In some circumstances, machine signatures for a given machine may be updated and/or refined by multiple observations of the given machine. For example, an acoustic sensor may initially record the given machine and generate a first or “baseline” set of machine-acoustic data. In some cases, the manufacturer of the given vehicle or maintenance facility frequented by the given vehicle (e.g., a motor pool or mechanic) may capture the baseline-machine-acoustic data. In other cases, other acoustic sensors may capture the baseline-machine-acoustic data, such as sounds of a machine captured via a telephone or other recording device. The acoustic-signature identifier 140 may generate a baseline-machine signature from the baseline-machine-acoustic data. In addition, the acoustic-signature identifier 140 may store the baseline-machine signature and perhaps the baseline-machine-acoustic data in machine-signature database 142.

Then, at one or more later times, acoustic sensor(s) may capture updated-machine-acoustic data for the given vehicle. The acoustic-signature identifier 140 may generate an updated-machine signature based on the updated-machine-acoustic data, perhaps using the above-described audio processing techniques. The acoustic-signature identifier 140 may then compare the updated-machine signature with the baseline-machine signature to determine changes in the machine signature for the given vehicle. For example, the updated-machine signature may be processed to cancel out or otherwise remove the baseline-machine signature to determine a delta signature. The delta signature may be used to readily identify a vehicle. The acoustic-signature identifier 140 may store the updated-machine-acoustic data, the updated-machine signature and/or the delta signature, perhaps in a machine-signature database.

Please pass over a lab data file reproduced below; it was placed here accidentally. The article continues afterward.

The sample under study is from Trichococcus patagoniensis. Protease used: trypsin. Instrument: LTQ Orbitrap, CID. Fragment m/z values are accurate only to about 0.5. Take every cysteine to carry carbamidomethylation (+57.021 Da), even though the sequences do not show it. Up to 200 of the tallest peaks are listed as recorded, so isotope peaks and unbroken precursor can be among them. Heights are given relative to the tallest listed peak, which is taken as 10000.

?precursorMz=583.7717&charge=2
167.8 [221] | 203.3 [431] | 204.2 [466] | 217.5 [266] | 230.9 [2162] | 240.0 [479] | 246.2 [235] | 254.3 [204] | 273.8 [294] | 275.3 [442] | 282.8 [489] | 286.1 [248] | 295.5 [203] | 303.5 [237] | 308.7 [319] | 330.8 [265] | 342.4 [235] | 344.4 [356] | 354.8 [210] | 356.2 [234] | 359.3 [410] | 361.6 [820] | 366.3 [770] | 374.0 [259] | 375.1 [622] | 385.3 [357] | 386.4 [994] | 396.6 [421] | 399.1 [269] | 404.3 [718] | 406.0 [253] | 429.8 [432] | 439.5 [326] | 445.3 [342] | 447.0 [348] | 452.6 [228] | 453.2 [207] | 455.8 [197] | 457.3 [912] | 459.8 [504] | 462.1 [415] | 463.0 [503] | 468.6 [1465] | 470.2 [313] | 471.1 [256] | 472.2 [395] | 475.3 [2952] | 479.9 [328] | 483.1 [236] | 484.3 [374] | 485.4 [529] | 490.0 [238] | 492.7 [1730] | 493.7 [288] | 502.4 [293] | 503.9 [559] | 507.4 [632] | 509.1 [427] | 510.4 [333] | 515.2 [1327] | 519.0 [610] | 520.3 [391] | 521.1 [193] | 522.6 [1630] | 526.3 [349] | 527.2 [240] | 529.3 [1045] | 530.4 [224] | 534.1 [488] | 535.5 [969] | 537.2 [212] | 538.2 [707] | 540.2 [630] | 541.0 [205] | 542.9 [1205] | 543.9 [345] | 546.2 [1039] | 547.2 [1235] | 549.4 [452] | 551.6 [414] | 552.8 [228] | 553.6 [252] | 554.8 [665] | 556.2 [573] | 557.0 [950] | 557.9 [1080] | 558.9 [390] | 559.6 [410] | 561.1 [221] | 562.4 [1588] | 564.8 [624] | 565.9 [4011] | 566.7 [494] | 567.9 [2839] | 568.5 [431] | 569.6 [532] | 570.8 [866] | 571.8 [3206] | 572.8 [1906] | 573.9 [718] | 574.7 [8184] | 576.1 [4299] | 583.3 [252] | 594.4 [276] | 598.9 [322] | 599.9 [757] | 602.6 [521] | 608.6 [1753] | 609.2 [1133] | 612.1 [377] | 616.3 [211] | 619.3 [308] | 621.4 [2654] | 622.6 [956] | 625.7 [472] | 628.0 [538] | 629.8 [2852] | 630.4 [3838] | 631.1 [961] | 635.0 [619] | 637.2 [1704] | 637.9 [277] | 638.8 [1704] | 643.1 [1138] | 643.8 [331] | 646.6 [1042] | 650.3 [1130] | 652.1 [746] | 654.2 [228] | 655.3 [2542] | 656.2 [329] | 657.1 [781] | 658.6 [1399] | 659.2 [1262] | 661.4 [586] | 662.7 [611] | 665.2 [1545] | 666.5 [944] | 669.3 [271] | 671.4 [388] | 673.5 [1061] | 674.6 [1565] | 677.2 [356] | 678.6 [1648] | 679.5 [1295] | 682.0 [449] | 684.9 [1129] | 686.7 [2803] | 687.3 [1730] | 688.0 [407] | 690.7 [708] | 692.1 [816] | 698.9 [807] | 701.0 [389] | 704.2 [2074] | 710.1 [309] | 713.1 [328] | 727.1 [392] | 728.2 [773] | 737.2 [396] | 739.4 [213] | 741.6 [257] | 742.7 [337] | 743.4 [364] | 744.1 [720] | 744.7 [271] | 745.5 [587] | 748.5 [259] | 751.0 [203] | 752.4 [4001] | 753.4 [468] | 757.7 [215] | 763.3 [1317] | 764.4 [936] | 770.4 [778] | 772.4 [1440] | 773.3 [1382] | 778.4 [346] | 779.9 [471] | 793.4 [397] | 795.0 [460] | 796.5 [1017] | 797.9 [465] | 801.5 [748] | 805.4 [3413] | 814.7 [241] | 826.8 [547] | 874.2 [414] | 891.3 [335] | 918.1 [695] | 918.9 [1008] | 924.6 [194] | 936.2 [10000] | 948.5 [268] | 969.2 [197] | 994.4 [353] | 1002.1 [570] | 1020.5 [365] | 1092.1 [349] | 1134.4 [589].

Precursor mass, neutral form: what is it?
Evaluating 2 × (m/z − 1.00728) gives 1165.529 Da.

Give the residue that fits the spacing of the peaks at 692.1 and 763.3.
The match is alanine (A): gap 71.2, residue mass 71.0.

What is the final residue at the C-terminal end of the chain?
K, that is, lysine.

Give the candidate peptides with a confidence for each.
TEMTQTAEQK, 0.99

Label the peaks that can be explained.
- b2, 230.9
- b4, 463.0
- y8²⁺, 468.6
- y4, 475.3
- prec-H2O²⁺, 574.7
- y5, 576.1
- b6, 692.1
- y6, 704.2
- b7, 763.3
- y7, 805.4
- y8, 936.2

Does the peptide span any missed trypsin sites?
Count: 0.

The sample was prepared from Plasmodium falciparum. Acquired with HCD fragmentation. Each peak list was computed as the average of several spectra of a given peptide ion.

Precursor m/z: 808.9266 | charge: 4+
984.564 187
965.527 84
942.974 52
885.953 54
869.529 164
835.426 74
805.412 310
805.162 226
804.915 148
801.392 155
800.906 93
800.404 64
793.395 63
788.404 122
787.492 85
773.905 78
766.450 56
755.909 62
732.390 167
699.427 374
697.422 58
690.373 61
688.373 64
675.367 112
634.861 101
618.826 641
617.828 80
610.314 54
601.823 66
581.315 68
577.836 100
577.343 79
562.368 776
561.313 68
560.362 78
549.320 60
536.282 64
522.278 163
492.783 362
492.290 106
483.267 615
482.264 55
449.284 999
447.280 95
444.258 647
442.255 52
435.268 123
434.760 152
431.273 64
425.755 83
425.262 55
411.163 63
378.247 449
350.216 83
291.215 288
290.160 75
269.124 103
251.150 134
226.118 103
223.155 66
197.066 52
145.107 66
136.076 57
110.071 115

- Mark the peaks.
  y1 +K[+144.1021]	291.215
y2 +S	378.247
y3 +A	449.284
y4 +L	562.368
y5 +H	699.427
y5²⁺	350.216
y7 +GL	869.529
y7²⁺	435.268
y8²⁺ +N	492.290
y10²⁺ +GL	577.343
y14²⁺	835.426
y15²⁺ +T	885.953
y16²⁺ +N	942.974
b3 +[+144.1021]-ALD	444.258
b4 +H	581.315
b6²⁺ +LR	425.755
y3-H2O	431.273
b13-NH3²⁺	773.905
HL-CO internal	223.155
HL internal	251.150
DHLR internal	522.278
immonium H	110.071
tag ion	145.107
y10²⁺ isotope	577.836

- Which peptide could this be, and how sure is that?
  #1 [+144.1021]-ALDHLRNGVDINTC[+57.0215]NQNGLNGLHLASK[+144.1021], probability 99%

For example, the acoustic-signature identifier 140 generated a “January 1 delta signature” for the given vehicle on Jan. 1, 2010. Then, suppose updated-machine-acoustic data were received on Jan. 3, 2010. The baseline-machine signature may be cancelled out or otherwise removed from updated-machine-acoustic data from Jan. 3, 2010 to generate a “January 3 delta signature” may be compared to the delta signature of Jan. 1, 2010. As the January 1 delta signature and January 3 delta signature represent data that is only two days apart, comparisons of the January 1 delta signature and January 3 delta signature may be easier to perform than comparisons of the updated-machine-acoustic data from Jan. 3, 2010 and the baseline-machine signature for the given vehicle.